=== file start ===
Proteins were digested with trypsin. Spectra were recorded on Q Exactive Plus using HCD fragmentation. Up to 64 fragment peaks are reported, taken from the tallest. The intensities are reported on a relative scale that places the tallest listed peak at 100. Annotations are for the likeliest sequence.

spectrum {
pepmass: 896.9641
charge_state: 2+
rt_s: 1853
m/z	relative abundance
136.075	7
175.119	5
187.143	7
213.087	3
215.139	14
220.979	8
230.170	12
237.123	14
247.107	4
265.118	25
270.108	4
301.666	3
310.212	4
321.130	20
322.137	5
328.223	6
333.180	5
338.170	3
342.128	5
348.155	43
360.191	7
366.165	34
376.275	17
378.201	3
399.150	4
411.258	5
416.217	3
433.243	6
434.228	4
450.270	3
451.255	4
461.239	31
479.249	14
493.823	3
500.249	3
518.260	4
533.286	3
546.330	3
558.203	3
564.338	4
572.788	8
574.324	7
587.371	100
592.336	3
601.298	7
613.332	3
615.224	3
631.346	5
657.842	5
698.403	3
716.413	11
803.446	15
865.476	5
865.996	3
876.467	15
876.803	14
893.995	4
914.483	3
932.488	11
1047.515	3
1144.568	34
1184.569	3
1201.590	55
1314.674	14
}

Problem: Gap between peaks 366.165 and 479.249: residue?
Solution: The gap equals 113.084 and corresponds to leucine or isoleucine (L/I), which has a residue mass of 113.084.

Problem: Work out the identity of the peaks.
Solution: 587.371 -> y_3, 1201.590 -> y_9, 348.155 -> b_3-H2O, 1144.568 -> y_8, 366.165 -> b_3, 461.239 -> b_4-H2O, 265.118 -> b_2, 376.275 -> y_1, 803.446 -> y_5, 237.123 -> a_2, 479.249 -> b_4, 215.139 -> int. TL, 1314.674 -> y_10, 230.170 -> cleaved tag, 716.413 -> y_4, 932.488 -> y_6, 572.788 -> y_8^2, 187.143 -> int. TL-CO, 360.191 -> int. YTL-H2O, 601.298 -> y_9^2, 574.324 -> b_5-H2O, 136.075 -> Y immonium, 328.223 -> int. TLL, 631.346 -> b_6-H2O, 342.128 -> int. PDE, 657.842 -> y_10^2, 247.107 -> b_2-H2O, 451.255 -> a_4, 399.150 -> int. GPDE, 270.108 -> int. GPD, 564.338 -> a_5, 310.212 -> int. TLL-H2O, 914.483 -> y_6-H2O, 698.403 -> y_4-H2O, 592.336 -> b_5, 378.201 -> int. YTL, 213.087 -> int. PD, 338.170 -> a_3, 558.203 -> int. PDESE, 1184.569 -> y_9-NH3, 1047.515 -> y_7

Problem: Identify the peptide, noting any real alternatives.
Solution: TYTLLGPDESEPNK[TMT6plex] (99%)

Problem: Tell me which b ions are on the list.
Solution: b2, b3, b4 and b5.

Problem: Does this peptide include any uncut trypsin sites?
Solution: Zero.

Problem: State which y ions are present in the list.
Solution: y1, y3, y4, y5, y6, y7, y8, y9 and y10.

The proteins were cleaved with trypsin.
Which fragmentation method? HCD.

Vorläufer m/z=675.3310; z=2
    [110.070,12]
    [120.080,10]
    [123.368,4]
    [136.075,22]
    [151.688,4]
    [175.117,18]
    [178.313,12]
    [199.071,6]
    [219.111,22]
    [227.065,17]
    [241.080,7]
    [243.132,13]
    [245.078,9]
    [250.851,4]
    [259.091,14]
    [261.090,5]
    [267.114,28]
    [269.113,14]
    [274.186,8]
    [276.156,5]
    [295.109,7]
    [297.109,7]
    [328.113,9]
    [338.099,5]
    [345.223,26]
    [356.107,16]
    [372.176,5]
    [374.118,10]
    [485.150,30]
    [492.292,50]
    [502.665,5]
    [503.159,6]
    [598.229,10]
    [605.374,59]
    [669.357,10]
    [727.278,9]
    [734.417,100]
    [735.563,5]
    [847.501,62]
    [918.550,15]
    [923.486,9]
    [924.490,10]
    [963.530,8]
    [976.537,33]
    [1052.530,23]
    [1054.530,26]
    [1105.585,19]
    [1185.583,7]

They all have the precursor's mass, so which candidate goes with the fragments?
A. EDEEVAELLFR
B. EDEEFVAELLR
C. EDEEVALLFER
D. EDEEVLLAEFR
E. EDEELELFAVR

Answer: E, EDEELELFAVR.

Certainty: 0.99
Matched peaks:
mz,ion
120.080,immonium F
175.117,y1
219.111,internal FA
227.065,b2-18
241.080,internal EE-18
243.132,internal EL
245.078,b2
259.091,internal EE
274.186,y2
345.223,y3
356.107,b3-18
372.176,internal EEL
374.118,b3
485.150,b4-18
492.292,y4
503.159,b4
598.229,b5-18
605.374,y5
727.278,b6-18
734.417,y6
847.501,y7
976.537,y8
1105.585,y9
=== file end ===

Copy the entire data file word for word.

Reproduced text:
Proteins were digested with trypsin. Spectra were recorded on Q Exactive Plus using HCD fragmentation. Up to 64 fragment peaks are reported, taken from the tallest. The intensities are reported on a relative scale that places the tallest listed peak at 100. Annotations are for the likeliest sequence.

spectrum {
pepmass: 896.9641
charge_state: 2+
rt_s: 1853
m/z	relative abundance
136.075	7
175.119	5
187.143	7
213.087	3
215.139	14
220.979	8
230.170	12
237.123	14
247.107	4
265.118	25
270.108	4
301.666	3
310.212	4
321.130	20
322.137	5
328.223	6
333.180	5
338.170	3
342.128	5
348.155	43
360.191	7
366.165	34
376.275	17
378.201	3
399.150	4
411.258	5
416.217	3
433.243	6
434.228	4
450.270	3
451.255	4
461.239	31
479.249	14
493.823	3
500.249	3
518.260	4
533.286	3
546.330	3
558.203	3
564.338	4
572.788	8
574.324	7
587.371	100
592.336	3
601.298	7
613.332	3
615.224	3
631.346	5
657.842	5
698.403	3
716.413	11
803.446	15
865.476	5
865.996	3
876.467	15
876.803	14
893.995	4
914.483	3
932.488	11
1047.515	3
1144.568	34
1184.569	3
1201.590	55
1314.674	14
}

Problem: Gap between peaks 366.165 and 479.249: residue?
Solution: The gap equals 113.084 and corresponds to leucine or isoleucine (L/I), which has a residue mass of 113.084.

Problem: Work out the identity of the peaks.
Solution: 587.371 -> y_3, 1201.590 -> y_9, 348.155 -> b_3-H2O, 1144.568 -> y_8, 366.165 -> b_3, 461.239 -> b_4-H2O, 265.118 -> b_2, 376.275 -> y_1, 803.446 -> y_5, 237.123 -> a_2, 479.249 -> b_4, 215.139 -> int. TL, 1314.674 -> y_10, 230.170 -> cleaved tag, 716.413 -> y_4, 932.488 -> y_6, 572.788 -> y_8^2, 187.143 -> int. TL-CO, 360.191 -> int. YTL-H2O, 601.298 -> y_9^2, 574.324 -> b_5-H2O, 136.075 -> Y immonium, 328.223 -> int. TLL, 631.346 -> b_6-H2O, 342.128 -> int. PDE, 657.842 -> y_10^2, 247.107 -> b_2-H2O, 451.255 -> a_4, 399.150 -> int. GPDE, 270.108 -> int. GPD, 564.338 -> a_5, 310.212 -> int. TLL-H2O, 914.483 -> y_6-H2O, 698.403 -> y_4-H2O, 592.336 -> b_5, 378.201 -> int. YTL, 213.087 -> int. PD, 338.170 -> a_3, 558.203 -> int. PDESE, 1184.569 -> y_9-NH3, 1047.515 -> y_7

Problem: Identify the peptide, noting any real alternatives.
Solution: TYTLLGPDESEPNK[TMT6plex] (99%)

Problem: Tell me which b ions are on the list.
Solution: b2, b3, b4 and b5.

Problem: Does this peptide include any uncut trypsin sites?
Solution: Zero.

Problem: State which y ions are present in the list.
Solution: y1, y3, y4, y5, y6, y7, y8, y9 and y10.

The proteins were cleaved with trypsin.
Which fragmentation method? HCD.

Vorläufer m/z=675.3310; z=2
    [110.070,12]
    [120.080,10]
    [123.368,4]
    [136.075,22]
    [151.688,4]
    [175.117,18]
    [178.313,12]
    [199.071,6]
    [219.111,22]
    [227.065,17]
    [241.080,7]
    [243.132,13]
    [245.078,9]
    [250.851,4]
    [259.091,14]
    [261.090,5]
    [267.114,28]
    [269.113,14]
    [274.186,8]
    [276.156,5]
    [295.109,7]
    [297.109,7]
    [328.113,9]
    [338.099,5]
    [345.223,26]
    [356.107,16]
    [372.176,5]
    [374.118,10]
    [485.150,30]
    [492.292,50]
    [502.665,5]
    [503.159,6]
    [598.229,10]
    [605.374,59]
    [669.357,10]
    [727.278,9]
    [734.417,100]
    [735.563,5]
    [847.501,62]
    [918.550,15]
    [923.486,9]
    [924.490,10]
    [963.530,8]
    [976.537,33]
    [1052.530,23]
    [1054.530,26]
    [1105.585,19]
    [1185.583,7]

They all have the precursor's mass, so which candidate goes with the fragments?
A. EDEEVAELLFR
B. EDEEFVAELLR
C. EDEEVALLFER
D. EDEEVLLAEFR
E. EDEELELFAVR

Answer: E, EDEELELFAVR.

Certainty: 0.99
Matched peaks:
mz,ion
120.080,immonium F
175.117,y1
219.111,internal FA
227.065,b2-18
241.080,internal EE-18
243.132,internal EL
245.078,b2
259.091,internal EE
274.186,y2
345.223,y3
356.107,b3-18
372.176,internal EEL
374.118,b3
485.150,b4-18
492.292,y4
503.159,b4
598.229,b5-18
605.374,y5
727.278,b6-18
734.417,y6
847.501,y7
976.537,y8
1105.585,y9